The report of the study, led by Michael Otto, Ph.D., appeared in the March edition of The Journal of Clinical Investigation. Collaborators, all scientists at RML in Hamilton, MT, include Stanislava Kocianova, Ph.D.; Cuong Vuong, Ph.D.; Yufeng Yao, Ph.D.; Jovanka Voyich, Ph.D.; Elizabeth Fischer, M.A.; and Frank DeLeo, Ph.D.

"Nosocomial, or hospital-acquired, infections are a worrisome public health problem made worse by the increase in antibiotic resistance," says NIAID Director Anthony S. Fauci, M.D. "This research has initiated a promising new approach that could result in the development of better ways to prevent the spread of many different Staph infections that can be acquired in healthcare settings."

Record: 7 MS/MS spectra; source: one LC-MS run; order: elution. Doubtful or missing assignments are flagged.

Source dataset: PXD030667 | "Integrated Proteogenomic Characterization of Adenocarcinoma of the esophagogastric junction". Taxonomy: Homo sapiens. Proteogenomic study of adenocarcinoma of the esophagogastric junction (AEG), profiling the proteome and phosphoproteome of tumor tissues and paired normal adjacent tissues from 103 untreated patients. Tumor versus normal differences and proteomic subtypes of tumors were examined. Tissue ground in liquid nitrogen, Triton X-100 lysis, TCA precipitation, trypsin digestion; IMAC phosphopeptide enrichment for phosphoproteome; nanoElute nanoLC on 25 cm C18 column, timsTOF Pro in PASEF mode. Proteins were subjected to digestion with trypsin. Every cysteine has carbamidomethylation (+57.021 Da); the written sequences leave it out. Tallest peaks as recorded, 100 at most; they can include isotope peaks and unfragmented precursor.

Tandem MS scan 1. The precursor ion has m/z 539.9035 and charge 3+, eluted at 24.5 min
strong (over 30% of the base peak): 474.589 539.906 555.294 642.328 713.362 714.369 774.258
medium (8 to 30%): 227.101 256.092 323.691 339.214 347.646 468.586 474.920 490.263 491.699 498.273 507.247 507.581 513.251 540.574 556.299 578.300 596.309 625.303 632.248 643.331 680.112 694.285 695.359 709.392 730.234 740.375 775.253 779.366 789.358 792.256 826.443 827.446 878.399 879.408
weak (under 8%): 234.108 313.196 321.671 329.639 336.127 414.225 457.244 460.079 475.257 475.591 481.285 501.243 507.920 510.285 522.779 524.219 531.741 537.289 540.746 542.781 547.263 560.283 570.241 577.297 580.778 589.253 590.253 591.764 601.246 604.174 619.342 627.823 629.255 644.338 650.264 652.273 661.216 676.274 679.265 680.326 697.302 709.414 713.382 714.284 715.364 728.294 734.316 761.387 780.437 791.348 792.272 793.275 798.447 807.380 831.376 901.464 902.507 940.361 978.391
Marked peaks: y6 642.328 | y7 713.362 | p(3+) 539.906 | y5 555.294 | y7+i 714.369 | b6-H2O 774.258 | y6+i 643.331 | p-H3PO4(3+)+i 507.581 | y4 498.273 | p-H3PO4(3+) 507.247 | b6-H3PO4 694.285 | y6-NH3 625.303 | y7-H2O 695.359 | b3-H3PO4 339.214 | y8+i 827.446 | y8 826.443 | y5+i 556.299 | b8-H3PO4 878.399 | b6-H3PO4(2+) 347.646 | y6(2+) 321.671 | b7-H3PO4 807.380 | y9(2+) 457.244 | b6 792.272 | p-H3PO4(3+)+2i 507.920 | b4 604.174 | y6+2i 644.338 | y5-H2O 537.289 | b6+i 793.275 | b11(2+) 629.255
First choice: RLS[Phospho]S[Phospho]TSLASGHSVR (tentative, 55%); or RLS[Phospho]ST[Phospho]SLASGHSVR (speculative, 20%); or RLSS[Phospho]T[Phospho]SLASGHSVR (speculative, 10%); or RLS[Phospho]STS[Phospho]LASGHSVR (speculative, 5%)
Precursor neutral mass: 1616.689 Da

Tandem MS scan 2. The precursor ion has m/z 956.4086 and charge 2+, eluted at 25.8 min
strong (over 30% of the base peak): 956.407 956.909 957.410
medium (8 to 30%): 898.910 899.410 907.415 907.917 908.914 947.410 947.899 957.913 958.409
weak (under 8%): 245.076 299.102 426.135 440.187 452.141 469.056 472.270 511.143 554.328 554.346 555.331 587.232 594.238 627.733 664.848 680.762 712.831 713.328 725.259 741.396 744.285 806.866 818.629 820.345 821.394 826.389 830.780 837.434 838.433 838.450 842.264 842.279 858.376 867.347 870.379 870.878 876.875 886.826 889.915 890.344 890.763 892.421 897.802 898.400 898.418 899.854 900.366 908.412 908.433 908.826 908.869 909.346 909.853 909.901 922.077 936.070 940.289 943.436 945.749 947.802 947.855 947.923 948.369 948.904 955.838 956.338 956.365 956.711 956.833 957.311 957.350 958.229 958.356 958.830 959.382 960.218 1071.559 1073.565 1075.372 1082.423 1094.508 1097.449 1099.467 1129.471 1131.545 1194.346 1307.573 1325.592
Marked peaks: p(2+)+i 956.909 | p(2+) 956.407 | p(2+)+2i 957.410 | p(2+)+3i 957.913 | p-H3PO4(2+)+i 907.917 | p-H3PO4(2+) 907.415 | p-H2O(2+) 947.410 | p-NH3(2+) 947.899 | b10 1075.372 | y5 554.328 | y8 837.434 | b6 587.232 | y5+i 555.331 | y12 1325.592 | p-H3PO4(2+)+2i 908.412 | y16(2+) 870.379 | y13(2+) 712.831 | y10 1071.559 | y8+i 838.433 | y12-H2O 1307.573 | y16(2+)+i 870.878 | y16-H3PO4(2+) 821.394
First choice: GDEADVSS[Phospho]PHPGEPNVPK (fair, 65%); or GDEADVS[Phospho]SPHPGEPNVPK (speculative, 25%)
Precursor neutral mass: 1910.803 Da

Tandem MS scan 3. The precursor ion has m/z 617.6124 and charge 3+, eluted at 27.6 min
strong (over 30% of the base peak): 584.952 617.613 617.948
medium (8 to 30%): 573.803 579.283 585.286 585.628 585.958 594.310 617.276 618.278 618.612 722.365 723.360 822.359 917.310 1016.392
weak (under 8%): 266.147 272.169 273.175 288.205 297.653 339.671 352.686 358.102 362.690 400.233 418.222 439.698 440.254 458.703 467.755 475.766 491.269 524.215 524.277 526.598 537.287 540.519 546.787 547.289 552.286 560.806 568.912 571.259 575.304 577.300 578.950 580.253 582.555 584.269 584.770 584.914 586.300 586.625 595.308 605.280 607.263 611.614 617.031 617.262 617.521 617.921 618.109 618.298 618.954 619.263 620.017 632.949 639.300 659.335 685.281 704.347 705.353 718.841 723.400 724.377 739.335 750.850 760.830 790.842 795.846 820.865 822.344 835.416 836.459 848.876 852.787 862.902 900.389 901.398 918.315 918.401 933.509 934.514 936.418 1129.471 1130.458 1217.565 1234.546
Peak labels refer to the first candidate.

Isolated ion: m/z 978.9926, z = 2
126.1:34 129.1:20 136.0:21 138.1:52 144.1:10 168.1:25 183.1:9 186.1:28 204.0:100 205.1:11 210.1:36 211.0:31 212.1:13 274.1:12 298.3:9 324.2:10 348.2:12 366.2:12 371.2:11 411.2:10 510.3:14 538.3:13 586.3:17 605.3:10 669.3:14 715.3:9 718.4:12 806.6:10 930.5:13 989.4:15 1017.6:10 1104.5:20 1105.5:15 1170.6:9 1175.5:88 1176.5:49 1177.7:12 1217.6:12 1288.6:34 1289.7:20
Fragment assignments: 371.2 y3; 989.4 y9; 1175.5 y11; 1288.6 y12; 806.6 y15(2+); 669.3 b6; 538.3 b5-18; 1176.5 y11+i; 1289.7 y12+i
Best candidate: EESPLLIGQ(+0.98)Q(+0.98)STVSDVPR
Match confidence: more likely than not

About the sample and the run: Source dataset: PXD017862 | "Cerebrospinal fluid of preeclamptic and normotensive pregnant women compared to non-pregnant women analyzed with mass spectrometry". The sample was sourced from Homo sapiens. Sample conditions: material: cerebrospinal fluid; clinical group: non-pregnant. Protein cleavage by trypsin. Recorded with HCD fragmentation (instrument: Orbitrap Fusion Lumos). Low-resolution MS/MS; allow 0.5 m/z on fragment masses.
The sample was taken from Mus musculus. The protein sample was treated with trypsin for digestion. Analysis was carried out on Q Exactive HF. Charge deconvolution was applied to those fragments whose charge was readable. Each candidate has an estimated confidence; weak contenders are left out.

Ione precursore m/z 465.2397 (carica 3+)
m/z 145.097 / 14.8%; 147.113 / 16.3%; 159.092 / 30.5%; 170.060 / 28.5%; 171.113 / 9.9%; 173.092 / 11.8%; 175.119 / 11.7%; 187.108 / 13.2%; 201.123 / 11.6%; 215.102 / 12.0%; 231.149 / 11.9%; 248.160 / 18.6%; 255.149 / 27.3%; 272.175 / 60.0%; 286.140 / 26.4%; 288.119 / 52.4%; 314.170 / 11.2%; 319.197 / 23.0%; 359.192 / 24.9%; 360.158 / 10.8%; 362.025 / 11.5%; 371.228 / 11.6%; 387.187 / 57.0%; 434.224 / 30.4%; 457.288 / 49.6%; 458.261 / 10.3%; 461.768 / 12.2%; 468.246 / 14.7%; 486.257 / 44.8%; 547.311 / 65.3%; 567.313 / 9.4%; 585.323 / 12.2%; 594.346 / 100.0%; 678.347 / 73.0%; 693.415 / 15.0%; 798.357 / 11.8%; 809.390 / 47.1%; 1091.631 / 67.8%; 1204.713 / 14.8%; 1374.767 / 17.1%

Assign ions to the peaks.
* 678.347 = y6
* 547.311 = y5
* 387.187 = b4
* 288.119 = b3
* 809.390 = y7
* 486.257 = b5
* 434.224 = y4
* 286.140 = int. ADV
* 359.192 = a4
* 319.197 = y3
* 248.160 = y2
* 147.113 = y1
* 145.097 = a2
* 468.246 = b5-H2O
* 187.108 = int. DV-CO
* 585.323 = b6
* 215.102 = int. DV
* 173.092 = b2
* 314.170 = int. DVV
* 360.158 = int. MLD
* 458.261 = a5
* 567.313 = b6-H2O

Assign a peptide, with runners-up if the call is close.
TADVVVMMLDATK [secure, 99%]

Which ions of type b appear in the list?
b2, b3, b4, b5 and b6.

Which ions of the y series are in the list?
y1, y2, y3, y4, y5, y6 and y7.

The PGA discoveries came during Dr. Otto's research of how Staphylococcal bacteria biofilms contribute to evading human immune defenses. Biofilms are protective cell-surface structures. Biofilm formation does not depend on PGA, but other research in Dr. Otto's laboratory has indicated that PGA production is greater when a biofilm is present. Further, Dr. Otto says all 74 strains of S. Epidermidis that his group tested also produced PGA, as did six other genetically related Staphylococcus pathogens. "This could be very important to vaccine development because the PGA is present in every strain of the organism," Dr. Otto says. "If a vaccine can be developed to negate the effect of the PGA, it could be highly successful against all pathogens in which PGA is a basis for disease development, such as Staph and anthrax."